Hogg, however, has created an art-essay version almost by accident, and the ongoing experiment feels more literary in nature. In spite of the eternal daughter Enjoyable on its own, it’s fascinating to consider the film’s links to her previous work and to her own life, especially given that Hogg has once again cast her friend Tilda Swinton. This time, Swinton plays a double role: both Julie and Rosalind. Julie is now a more established artist, doting on Rosalind in her old age.
When Hogg first wrote the eternal daughter in 2008, she felt too close to the material to film it at the time. “I tried to do it then, but I felt really bad for my mom,” she said. “We often went on trips together to stay in hotels, sometimes close to family, so he took very directly from that experience with her.” Like Julie in the film, Hogg felt guilty for portraying such a new moment in a real-life relationship. So the director explored the tensions in her family in other ways through her art, putting some of her ideas into Archipelago and then creating the Memory movies, at which point the mother in the eternal daughter she was beginning to transform into Rosalind. “There was something about Rosalind in the memories that was very interesting, both for me and for Tilda,” said Hogg. “We wanted to know more about that character. And of course, Rosalind is based in part on my mother, so my mother is still around the whole time. But [the delay] it made it possible to have a little more distance.”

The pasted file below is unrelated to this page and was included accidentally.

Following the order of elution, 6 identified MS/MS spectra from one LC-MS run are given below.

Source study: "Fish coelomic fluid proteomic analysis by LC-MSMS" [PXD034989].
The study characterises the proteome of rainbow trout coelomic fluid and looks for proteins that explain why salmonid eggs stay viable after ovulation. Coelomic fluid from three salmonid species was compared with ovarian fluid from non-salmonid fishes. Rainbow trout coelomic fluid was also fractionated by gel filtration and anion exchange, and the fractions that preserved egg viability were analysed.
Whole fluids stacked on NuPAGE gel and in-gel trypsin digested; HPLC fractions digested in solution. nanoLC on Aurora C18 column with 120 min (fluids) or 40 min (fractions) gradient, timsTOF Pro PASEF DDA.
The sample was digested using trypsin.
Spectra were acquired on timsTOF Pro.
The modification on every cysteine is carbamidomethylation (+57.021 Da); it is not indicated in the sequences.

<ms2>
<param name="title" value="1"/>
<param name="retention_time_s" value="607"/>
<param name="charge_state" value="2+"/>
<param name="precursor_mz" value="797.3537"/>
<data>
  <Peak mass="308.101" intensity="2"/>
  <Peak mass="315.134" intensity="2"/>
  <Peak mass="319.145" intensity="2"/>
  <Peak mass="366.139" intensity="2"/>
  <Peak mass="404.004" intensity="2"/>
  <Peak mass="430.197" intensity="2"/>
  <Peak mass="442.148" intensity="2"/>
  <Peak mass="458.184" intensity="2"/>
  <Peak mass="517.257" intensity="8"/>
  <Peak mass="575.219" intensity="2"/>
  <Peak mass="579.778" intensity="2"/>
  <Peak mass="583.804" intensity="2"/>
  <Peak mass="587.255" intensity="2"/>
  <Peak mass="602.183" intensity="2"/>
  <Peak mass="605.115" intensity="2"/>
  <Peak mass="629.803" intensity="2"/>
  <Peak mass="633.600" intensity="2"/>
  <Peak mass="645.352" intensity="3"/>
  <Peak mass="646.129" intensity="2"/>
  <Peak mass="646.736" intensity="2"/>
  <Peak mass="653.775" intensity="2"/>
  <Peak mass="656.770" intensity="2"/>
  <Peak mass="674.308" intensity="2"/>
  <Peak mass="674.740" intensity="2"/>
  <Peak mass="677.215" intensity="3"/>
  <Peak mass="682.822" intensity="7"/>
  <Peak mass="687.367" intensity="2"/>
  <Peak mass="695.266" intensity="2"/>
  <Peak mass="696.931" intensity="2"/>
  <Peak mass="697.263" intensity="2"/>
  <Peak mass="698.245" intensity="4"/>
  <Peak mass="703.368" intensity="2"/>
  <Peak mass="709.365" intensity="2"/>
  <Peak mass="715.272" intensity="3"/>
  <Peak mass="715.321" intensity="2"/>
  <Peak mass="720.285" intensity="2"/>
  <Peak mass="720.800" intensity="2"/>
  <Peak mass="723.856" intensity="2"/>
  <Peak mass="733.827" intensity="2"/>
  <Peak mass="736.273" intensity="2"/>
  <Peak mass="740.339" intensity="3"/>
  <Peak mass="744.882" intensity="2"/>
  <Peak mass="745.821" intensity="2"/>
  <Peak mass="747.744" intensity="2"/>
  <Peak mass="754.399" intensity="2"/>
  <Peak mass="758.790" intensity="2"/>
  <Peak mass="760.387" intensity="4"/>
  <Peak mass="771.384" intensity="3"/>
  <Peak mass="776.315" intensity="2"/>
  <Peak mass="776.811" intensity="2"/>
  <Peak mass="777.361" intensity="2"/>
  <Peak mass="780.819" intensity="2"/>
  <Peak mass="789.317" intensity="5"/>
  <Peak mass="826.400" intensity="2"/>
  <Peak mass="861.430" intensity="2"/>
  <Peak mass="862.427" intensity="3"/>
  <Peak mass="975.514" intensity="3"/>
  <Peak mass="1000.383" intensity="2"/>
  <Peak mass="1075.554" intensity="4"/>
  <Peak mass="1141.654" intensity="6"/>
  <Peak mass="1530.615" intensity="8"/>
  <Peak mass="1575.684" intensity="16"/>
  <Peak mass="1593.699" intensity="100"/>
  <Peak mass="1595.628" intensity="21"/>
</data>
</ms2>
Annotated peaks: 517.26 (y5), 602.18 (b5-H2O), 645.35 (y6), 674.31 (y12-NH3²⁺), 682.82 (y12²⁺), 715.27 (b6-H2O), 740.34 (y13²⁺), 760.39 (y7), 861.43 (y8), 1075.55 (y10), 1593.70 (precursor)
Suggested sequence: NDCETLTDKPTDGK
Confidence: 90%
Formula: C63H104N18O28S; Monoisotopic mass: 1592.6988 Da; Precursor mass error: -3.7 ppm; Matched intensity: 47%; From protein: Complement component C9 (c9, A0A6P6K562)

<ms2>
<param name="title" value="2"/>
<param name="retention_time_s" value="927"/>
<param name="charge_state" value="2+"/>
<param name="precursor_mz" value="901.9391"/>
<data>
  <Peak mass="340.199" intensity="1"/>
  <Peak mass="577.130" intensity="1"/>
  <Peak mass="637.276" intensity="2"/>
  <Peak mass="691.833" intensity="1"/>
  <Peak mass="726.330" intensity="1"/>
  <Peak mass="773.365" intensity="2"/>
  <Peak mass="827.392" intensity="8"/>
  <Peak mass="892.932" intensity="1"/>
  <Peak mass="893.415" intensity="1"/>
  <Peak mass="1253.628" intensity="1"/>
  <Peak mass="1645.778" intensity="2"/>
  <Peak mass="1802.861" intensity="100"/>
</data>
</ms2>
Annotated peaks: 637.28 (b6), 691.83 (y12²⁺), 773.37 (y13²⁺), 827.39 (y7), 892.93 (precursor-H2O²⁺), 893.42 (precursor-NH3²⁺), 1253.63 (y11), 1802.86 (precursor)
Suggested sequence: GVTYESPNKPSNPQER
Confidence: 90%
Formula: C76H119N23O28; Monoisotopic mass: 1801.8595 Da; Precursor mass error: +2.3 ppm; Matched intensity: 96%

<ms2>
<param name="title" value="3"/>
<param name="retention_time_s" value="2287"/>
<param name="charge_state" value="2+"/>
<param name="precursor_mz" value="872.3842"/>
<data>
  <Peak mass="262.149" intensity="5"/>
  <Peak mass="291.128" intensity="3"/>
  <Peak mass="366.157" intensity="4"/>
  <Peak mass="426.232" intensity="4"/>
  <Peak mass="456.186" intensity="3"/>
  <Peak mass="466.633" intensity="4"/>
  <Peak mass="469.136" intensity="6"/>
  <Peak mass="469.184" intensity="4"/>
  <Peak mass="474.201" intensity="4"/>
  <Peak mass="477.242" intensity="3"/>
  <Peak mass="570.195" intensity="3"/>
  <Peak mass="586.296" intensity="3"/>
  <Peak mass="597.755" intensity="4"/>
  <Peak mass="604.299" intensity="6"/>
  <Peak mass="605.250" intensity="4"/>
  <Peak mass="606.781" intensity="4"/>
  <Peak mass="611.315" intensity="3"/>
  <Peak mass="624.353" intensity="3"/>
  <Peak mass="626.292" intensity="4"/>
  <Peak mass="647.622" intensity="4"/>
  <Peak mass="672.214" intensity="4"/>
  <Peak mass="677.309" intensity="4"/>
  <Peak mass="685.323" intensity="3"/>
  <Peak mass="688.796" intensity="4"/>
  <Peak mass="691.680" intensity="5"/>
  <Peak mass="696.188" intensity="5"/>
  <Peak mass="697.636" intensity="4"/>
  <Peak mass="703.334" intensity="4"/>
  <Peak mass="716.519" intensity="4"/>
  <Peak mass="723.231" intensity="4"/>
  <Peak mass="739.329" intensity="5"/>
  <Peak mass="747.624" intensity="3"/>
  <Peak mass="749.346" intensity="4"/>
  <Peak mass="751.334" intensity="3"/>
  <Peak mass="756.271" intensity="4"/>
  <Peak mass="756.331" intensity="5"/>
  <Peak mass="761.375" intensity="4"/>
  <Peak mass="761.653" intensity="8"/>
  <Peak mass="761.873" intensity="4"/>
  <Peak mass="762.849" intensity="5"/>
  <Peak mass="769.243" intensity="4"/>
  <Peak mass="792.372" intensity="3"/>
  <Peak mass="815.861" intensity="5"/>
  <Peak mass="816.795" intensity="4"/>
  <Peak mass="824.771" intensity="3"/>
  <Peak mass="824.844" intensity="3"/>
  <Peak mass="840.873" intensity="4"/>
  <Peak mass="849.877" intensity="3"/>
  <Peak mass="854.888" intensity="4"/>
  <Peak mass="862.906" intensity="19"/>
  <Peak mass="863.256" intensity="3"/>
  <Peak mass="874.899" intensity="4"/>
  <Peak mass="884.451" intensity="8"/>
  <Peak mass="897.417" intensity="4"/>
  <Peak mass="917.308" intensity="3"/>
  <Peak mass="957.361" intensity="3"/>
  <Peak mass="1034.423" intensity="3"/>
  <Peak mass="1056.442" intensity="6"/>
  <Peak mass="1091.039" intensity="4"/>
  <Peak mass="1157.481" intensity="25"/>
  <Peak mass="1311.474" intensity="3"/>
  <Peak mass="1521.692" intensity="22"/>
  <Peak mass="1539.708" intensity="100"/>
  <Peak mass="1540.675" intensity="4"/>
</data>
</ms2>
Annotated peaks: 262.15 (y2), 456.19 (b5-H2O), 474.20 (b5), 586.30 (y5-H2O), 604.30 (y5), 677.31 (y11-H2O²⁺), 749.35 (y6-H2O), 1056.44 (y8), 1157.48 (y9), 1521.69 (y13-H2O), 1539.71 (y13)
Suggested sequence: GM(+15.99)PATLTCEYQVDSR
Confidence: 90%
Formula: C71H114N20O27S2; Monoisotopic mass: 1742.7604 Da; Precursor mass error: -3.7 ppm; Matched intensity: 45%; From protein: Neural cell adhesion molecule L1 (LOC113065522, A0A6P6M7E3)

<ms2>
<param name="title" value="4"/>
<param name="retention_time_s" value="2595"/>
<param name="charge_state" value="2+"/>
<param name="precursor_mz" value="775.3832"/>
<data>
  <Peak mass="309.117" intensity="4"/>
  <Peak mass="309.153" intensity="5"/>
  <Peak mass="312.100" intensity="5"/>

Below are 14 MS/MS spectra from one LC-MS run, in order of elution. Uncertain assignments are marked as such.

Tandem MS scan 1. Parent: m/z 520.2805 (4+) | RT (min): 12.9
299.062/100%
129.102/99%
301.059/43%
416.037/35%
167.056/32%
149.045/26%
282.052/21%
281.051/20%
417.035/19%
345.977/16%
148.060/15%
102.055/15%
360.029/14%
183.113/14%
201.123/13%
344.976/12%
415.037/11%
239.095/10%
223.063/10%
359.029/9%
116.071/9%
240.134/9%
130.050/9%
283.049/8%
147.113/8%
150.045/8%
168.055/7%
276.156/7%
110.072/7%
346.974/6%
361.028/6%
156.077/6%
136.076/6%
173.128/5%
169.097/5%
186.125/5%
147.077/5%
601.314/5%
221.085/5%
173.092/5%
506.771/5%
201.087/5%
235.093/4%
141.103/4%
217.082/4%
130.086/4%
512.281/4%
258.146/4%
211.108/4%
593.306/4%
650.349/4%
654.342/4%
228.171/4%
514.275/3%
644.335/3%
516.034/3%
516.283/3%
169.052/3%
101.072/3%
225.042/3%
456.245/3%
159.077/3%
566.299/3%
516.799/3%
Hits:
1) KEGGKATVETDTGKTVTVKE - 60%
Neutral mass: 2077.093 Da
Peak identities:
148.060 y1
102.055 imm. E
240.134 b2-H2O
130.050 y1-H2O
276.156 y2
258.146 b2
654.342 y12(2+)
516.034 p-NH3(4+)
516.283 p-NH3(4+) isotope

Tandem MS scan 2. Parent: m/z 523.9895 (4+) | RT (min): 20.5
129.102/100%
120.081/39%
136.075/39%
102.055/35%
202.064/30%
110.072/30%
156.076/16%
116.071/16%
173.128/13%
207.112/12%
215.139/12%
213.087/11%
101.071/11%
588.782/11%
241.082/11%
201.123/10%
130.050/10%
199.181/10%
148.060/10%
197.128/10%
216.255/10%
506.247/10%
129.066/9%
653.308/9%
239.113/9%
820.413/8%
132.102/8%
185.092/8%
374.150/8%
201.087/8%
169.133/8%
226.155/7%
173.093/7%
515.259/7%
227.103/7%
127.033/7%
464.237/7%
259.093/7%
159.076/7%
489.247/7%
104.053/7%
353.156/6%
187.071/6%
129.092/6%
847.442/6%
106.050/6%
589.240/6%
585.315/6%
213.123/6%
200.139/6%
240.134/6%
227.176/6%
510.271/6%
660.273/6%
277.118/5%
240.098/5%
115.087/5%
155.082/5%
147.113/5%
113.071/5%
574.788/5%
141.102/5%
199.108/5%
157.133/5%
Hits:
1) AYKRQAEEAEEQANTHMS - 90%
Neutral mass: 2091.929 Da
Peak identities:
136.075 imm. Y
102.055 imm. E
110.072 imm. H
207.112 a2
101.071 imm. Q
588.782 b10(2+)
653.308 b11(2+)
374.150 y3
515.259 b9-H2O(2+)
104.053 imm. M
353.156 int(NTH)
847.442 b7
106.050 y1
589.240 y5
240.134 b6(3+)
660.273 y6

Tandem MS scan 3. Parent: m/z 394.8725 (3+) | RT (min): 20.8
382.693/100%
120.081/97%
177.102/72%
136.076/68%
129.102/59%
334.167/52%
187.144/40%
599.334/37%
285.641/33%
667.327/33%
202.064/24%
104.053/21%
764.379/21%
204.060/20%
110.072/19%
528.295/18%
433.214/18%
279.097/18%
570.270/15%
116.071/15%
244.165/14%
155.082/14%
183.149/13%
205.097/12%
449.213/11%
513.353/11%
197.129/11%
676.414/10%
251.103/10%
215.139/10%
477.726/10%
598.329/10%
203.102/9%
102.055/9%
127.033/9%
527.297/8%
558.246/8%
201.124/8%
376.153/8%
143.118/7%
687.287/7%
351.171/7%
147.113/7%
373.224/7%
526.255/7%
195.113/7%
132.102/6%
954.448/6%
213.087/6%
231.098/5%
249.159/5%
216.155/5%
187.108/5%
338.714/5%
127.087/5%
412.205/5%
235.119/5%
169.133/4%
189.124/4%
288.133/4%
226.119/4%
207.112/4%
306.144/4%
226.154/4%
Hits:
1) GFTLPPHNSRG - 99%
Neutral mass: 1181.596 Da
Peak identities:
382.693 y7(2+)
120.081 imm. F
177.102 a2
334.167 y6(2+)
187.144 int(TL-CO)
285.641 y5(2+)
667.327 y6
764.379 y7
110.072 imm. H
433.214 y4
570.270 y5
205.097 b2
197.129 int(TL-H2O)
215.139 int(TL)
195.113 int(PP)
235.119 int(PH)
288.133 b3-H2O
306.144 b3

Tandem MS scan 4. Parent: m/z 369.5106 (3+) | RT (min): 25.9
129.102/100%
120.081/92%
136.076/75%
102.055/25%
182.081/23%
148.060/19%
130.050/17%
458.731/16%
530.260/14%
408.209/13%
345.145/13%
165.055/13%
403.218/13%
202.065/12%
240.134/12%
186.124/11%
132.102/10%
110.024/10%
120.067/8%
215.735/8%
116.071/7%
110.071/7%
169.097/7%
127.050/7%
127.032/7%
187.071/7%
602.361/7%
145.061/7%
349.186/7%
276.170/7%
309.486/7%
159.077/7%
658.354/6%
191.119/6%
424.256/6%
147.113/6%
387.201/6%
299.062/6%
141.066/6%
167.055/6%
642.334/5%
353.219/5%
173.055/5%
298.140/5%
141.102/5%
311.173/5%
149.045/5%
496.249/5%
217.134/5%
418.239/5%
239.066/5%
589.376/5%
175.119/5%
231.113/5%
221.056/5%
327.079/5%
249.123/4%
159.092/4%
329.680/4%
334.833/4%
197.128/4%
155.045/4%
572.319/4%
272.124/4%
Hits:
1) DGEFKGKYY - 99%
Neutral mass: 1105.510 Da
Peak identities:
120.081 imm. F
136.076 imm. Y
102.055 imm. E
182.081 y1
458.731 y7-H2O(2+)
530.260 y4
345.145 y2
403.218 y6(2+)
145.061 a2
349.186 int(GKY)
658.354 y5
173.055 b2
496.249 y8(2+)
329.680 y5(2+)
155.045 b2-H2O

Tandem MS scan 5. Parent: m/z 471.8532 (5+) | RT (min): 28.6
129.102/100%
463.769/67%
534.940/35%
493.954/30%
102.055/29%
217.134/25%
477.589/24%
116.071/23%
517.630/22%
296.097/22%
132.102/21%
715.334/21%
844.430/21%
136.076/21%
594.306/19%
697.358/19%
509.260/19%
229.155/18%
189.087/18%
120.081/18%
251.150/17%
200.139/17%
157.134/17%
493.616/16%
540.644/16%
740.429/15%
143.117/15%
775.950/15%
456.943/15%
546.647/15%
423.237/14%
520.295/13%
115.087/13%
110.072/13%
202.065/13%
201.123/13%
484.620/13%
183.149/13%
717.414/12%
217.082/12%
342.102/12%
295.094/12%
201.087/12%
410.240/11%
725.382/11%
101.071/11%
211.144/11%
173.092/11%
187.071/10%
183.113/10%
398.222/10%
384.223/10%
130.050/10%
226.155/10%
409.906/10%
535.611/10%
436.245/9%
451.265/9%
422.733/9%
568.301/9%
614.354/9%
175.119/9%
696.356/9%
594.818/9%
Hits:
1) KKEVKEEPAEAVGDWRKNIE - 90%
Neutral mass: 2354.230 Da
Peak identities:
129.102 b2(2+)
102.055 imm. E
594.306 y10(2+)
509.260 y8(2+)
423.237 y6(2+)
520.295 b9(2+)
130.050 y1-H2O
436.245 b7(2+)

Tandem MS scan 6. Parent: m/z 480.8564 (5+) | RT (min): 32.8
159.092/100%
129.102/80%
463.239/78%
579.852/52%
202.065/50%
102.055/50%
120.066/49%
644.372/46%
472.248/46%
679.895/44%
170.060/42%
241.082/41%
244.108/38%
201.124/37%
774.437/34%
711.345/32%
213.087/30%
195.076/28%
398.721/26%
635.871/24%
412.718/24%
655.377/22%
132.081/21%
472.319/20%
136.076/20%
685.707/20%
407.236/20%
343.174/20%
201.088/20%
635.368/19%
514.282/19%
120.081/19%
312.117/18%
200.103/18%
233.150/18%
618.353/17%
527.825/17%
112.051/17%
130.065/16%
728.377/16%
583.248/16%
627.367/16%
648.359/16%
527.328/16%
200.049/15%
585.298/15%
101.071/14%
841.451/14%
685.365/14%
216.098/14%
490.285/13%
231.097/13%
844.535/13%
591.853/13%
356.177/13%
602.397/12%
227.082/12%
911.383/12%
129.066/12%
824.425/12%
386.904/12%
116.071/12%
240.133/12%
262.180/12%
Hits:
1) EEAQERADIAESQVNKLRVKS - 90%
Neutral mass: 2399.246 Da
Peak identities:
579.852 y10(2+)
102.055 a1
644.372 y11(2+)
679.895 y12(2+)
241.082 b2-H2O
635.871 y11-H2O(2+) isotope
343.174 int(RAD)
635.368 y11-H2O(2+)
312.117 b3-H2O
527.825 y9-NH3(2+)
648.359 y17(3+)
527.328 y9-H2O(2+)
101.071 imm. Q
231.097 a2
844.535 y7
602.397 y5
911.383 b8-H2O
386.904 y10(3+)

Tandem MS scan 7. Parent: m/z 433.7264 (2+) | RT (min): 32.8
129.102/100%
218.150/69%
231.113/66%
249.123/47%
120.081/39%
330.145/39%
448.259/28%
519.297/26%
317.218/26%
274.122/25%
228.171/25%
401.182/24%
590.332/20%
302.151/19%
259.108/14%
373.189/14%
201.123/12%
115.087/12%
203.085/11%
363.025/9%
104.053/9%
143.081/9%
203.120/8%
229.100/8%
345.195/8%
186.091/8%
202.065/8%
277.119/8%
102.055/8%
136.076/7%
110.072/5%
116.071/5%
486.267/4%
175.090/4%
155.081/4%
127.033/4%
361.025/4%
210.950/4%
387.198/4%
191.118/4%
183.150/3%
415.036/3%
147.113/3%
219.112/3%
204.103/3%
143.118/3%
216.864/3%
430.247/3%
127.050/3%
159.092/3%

The other major change he made since his conception of the project in 2008 was to turn it into a ghost story. The hotel Julie and Rosalind are staying at is devoid of other guests, and the hallways are filled with eerie noises and apparitions. “The Ghost Story [element] It really arose in part from my mother getting older and me thinking a lot more about mortality for both myself and her,” Hogg said. She “was still alive when I was making the movie…so she still had to deal with this thing of What will she think? Shall I show you? But then, sadly, she died while we were editing.”